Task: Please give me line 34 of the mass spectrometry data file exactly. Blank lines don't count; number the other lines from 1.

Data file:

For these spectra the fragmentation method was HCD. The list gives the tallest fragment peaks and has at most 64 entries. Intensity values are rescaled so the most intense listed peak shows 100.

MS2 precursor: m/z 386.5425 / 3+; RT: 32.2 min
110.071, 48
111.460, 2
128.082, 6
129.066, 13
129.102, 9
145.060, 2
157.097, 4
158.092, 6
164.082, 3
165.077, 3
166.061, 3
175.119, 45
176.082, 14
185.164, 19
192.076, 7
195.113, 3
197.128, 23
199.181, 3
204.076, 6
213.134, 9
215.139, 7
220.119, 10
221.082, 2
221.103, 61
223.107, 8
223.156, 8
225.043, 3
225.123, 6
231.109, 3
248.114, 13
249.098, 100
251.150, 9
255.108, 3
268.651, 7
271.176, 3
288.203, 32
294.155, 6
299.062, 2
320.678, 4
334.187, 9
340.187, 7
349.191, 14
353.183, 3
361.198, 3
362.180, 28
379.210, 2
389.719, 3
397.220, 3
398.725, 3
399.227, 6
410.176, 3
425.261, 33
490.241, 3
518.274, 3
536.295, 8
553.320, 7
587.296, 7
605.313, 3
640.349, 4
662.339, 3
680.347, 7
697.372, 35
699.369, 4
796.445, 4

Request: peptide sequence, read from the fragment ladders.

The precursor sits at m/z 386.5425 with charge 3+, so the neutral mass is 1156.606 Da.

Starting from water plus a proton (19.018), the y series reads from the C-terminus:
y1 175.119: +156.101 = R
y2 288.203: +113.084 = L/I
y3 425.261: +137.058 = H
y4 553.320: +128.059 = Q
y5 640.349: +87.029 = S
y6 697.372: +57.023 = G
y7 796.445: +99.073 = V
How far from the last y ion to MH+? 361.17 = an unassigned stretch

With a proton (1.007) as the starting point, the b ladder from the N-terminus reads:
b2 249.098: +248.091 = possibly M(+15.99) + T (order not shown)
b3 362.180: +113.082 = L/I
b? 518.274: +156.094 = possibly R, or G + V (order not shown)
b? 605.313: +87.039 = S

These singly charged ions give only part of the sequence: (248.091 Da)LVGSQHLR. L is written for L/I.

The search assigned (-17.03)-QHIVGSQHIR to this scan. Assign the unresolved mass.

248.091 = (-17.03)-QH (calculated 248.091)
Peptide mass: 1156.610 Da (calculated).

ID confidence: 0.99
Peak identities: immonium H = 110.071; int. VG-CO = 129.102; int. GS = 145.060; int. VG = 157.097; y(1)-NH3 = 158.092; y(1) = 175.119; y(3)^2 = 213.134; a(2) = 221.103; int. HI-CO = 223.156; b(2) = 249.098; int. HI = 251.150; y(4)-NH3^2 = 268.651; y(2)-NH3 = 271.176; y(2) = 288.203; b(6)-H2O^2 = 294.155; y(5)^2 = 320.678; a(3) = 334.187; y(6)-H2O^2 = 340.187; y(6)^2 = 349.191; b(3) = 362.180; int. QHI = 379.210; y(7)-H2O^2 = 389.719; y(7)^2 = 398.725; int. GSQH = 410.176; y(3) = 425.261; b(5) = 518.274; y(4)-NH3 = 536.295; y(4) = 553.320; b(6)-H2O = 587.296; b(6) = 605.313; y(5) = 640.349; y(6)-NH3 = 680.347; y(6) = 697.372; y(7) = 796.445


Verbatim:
251.150, 9